Bio: Dr. Susan Winter, Associate Dean for Research, College of Information Studies, the University of Maryland. Dr. Winter studies the co-evolution of technology and work practices, and the organization of work. She has recently focused on ethical issues surrounding civic technologies and smart cities, the social and organizational challenges of data reuse, and collaboration among information workers and scientists acting within highly institutionalized sociotechnical systems. Her work has been supported by the U.S. National Science Foundation and by the Institute of Museum and Library Services. She was previously a Science Advisor in the Directorate for Social Behavioral and Economic Sciences, a Program Director, and Acting Deputy Director of the Office of Cyberinfrastructure at the National Science Foundation supporting distributed, interdisciplinary scientific collaboration for complex data-driven and computational science. She received her PhD from the University of Arizona, her MA from the Claremont Graduate University, and her BA from the University of California, Berkeley.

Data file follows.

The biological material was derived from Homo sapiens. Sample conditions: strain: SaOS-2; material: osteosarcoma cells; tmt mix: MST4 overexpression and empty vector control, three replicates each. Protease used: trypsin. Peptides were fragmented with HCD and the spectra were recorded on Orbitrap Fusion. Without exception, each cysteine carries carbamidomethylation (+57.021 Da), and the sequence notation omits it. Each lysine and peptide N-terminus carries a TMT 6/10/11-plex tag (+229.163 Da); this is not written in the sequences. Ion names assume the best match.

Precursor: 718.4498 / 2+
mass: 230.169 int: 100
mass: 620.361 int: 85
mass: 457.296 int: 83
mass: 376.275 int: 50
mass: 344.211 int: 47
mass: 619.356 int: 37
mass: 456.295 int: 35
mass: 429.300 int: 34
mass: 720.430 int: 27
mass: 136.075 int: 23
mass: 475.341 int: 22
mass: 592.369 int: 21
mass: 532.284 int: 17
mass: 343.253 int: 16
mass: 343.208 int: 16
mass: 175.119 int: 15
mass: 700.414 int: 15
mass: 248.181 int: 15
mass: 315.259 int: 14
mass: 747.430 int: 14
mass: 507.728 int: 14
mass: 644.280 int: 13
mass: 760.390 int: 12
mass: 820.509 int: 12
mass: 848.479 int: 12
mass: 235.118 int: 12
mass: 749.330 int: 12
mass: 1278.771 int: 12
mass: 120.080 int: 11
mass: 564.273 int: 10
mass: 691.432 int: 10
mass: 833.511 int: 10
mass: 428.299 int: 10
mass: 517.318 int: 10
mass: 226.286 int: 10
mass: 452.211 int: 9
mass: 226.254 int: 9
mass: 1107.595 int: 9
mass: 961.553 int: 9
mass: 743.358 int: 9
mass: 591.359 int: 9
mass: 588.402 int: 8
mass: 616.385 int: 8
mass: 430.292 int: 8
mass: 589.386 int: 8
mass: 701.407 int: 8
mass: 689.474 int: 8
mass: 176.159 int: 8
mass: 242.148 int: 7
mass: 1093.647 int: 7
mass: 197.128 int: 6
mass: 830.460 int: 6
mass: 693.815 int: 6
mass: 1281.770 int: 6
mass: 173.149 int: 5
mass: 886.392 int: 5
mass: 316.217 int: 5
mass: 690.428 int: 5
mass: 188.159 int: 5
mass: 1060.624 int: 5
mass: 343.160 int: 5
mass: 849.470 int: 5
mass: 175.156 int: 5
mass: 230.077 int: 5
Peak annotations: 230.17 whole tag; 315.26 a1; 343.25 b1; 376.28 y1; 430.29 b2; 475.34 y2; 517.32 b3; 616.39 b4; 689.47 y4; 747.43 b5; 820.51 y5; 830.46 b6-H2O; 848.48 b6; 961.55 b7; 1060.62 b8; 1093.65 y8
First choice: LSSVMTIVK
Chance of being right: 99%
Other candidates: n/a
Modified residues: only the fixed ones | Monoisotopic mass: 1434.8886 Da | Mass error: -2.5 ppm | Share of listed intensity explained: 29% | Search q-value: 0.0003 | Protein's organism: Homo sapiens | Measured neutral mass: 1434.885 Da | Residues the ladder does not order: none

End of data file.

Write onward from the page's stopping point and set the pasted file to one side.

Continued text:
!! There are hundreds of productivity apps and tools to help you get work done--far too many for any one person to go through and figure out what works best for them. In this week's BBL, we want you to share the tools, apps, and tips you use to help you in your research, classwork, and writing. How do you stay organized? What helps you be productive? What are things that didn't work for you? We'll talk about what people like and don't and run some quick demos during this BBL.